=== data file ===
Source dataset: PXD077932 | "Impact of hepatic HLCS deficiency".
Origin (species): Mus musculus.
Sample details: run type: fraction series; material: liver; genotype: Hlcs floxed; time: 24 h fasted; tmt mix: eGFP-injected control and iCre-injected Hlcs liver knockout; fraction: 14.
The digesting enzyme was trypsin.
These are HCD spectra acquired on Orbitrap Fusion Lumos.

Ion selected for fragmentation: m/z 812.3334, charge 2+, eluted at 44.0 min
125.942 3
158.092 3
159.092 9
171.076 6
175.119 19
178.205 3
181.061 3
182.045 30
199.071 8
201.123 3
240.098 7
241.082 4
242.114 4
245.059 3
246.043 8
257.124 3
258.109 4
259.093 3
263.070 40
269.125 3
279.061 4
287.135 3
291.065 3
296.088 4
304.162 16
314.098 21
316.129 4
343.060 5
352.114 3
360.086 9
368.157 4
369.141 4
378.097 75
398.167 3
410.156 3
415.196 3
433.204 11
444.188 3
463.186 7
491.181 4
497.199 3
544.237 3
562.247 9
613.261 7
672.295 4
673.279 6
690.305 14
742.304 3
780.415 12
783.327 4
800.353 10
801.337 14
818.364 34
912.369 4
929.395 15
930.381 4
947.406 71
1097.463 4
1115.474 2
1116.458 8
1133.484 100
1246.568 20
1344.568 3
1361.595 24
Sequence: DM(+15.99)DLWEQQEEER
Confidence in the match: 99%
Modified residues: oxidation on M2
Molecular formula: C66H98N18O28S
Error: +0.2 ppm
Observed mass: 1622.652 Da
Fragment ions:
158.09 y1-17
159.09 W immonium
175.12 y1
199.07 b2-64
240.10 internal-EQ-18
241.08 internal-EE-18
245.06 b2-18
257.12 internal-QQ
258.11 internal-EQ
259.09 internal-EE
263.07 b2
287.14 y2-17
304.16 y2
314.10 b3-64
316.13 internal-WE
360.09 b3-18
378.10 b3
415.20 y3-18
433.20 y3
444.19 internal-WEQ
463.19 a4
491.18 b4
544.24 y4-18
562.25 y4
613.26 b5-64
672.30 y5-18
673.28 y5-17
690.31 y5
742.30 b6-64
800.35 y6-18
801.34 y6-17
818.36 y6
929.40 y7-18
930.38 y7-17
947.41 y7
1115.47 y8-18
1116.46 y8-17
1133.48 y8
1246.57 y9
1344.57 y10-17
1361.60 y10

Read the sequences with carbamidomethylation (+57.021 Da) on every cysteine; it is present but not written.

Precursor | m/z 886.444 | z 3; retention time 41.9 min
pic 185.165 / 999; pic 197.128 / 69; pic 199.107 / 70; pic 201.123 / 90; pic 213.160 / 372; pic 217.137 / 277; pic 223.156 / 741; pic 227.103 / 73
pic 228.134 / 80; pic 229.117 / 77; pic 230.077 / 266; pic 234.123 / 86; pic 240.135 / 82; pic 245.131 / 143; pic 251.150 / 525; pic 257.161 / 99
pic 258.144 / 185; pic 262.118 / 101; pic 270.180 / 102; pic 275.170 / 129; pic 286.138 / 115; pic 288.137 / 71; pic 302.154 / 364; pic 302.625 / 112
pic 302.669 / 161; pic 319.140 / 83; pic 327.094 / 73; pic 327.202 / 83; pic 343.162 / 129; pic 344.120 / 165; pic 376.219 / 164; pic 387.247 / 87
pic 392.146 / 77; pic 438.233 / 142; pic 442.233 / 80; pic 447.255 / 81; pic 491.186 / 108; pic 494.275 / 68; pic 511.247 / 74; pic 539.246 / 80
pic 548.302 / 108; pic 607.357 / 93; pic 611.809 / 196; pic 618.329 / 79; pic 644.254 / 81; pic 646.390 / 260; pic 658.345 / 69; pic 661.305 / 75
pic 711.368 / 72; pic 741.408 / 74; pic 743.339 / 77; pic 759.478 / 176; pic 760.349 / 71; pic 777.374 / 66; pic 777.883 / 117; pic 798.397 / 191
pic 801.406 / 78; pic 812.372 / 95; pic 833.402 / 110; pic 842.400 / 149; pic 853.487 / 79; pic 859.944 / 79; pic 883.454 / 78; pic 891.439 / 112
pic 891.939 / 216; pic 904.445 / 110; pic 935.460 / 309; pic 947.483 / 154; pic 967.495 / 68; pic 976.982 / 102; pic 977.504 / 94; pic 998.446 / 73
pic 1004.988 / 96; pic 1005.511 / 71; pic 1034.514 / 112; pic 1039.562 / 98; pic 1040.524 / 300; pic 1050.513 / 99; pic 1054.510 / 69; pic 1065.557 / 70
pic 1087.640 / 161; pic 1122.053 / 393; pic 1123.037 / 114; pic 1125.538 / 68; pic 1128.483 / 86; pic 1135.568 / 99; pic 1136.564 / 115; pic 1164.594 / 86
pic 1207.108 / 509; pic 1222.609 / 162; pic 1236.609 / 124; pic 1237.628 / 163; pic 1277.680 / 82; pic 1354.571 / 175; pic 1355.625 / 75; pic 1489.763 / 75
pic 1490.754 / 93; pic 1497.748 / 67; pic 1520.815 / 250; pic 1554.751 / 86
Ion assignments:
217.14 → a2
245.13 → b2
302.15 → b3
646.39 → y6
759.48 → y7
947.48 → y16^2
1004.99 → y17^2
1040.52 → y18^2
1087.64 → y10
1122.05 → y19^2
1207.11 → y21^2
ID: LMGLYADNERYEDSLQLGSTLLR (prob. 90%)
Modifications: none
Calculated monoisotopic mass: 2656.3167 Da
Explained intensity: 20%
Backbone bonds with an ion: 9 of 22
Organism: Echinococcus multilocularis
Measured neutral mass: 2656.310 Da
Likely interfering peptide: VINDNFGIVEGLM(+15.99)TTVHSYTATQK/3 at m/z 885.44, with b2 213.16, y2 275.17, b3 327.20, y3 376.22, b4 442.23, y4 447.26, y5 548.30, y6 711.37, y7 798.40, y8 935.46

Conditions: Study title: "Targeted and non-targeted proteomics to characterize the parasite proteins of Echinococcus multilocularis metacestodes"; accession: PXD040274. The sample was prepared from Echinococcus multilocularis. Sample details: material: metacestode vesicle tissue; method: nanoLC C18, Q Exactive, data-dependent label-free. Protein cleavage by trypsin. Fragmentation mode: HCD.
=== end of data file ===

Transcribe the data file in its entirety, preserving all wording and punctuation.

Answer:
Source dataset: PXD077932 | "Impact of hepatic HLCS deficiency".
Origin (species): Mus musculus.
Sample details: run type: fraction series; material: liver; genotype: Hlcs floxed; time: 24 h fasted; tmt mix: eGFP-injected control and iCre-injected Hlcs liver knockout; fraction: 14.
The digesting enzyme was trypsin.
These are HCD spectra acquired on Orbitrap Fusion Lumos.

Ion selected for fragmentation: m/z 812.3334, charge 2+, eluted at 44.0 min
125.942 3
158.092 3
159.092 9
171.076 6
175.119 19
178.205 3
181.061 3
182.045 30
199.071 8
201.123 3
240.098 7
241.082 4
242.114 4
245.059 3
246.043 8
257.124 3
258.109 4
259.093 3
263.070 40
269.125 3
279.061 4
287.135 3
291.065 3
296.088 4
304.162 16
314.098 21
316.129 4
343.060 5
352.114 3
360.086 9
368.157 4
369.141 4
378.097 75
398.167 3
410.156 3
415.196 3
433.204 11
444.188 3
463.186 7
491.181 4
497.199 3
544.237 3
562.247 9
613.261 7
672.295 4
673.279 6
690.305 14
742.304 3
780.415 12
783.327 4
800.353 10
801.337 14
818.364 34
912.369 4
929.395 15
930.381 4
947.406 71
1097.463 4
1115.474 2
1116.458 8
1133.484 100
1246.568 20
1344.568 3
1361.595 24
Sequence: DM(+15.99)DLWEQQEEER
Confidence in the match: 99%
Modified residues: oxidation on M2
Molecular formula: C66H98N18O28S
Error: +0.2 ppm
Observed mass: 1622.652 Da
Fragment ions:
158.09 y1-17
159.09 W immonium
175.12 y1
199.07 b2-64
240.10 internal-EQ-18
241.08 internal-EE-18
245.06 b2-18
257.12 internal-QQ
258.11 internal-EQ
259.09 internal-EE
263.07 b2
287.14 y2-17
304.16 y2
314.10 b3-64
316.13 internal-WE
360.09 b3-18
378.10 b3
415.20 y3-18
433.20 y3
444.19 internal-WEQ
463.19 a4
491.18 b4
544.24 y4-18
562.25 y4
613.26 b5-64
672.30 y5-18
673.28 y5-17
690.31 y5
742.30 b6-64
800.35 y6-18
801.34 y6-17
818.36 y6
929.40 y7-18
930.38 y7-17
947.41 y7
1115.47 y8-18
1116.46 y8-17
1133.48 y8
1246.57 y9
1344.57 y10-17
1361.60 y10

Read the sequences with carbamidomethylation (+57.021 Da) on every cysteine; it is present but not written.

Precursor | m/z 886.444 | z 3; retention time 41.9 min
pic 185.165 / 999; pic 197.128 / 69; pic 199.107 / 70; pic 201.123 / 90; pic 213.160 / 372; pic 217.137 / 277; pic 223.156 / 741; pic 227.103 / 73
pic 228.134 / 80; pic 229.117 / 77; pic 230.077 / 266; pic 234.123 / 86; pic 240.135 / 82; pic 245.131 / 143; pic 251.150 / 525; pic 257.161 / 99
pic 258.144 / 185; pic 262.118 / 101; pic 270.180 / 102; pic 275.170 / 129; pic 286.138 / 115; pic 288.137 / 71; pic 302.154 / 364; pic 302.625 / 112
pic 302.669 / 161; pic 319.140 / 83; pic 327.094 / 73; pic 327.202 / 83; pic 343.162 / 129; pic 344.120 / 165; pic 376.219 / 164; pic 387.247 / 87
pic 392.146 / 77; pic 438.233 / 142; pic 442.233 / 80; pic 447.255 / 81; pic 491.186 / 108; pic 494.275 / 68; pic 511.247 / 74; pic 539.246 / 80
pic 548.302 / 108; pic 607.357 / 93; pic 611.809 / 196; pic 618.329 / 79; pic 644.254 / 81; pic 646.390 / 260; pic 658.345 / 69; pic 661.305 / 75
pic 711.368 / 72; pic 741.408 / 74; pic 743.339 / 77; pic 759.478 / 176; pic 760.349 / 71; pic 777.374 / 66; pic 777.883 / 117; pic 798.397 / 191
pic 801.406 / 78; pic 812.372 / 95; pic 833.402 / 110; pic 842.400 / 149; pic 853.487 / 79; pic 859.944 / 79; pic 883.454 / 78; pic 891.439 / 112
pic 891.939 / 216; pic 904.445 / 110; pic 935.460 / 309; pic 947.483 / 154; pic 967.495 / 68; pic 976.982 / 102; pic 977.504 / 94; pic 998.446 / 73
pic 1004.988 / 96; pic 1005.511 / 71; pic 1034.514 / 112; pic 1039.562 / 98; pic 1040.524 / 300; pic 1050.513 / 99; pic 1054.510 / 69; pic 1065.557 / 70
pic 1087.640 / 161; pic 1122.053 / 393; pic 1123.037 / 114; pic 1125.538 / 68; pic 1128.483 / 86; pic 1135.568 / 99; pic 1136.564 / 115; pic 1164.594 / 86
pic 1207.108 / 509; pic 1222.609 / 162; pic 1236.609 / 124; pic 1237.628 / 163; pic 1277.680 / 82; pic 1354.571 / 175; pic 1355.625 / 75; pic 1489.763 / 75
pic 1490.754 / 93; pic 1497.748 / 67; pic 1520.815 / 250; pic 1554.751 / 86
Ion assignments:
217.14 → a2
245.13 → b2
302.15 → b3
646.39 → y6
759.48 → y7
947.48 → y16^2
1004.99 → y17^2
1040.52 → y18^2
1087.64 → y10
1122.05 → y19^2
1207.11 → y21^2
ID: LMGLYADNERYEDSLQLGSTLLR (prob. 90%)
Modifications: none
Calculated monoisotopic mass: 2656.3167 Da
Explained intensity: 20%
Backbone bonds with an ion: 9 of 22
Organism: Echinococcus multilocularis
Measured neutral mass: 2656.310 Da
Likely interfering peptide: VINDNFGIVEGLM(+15.99)TTVHSYTATQK/3 at m/z 885.44, with b2 213.16, y2 275.17, b3 327.20, y3 376.22, b4 442.23, y4 447.26, y5 548.30, y6 711.37, y7 798.40, y8 935.46

Conditions: Study title: "Targeted and non-targeted proteomics to characterize the parasite proteins of Echinococcus multilocularis metacestodes"; accession: PXD040274. The sample was prepared from Echinococcus multilocularis. Sample details: material: metacestode vesicle tissue; method: nanoLC C18, Q Exactive, data-dependent label-free. Protein cleavage by trypsin. Fragmentation mode: HCD.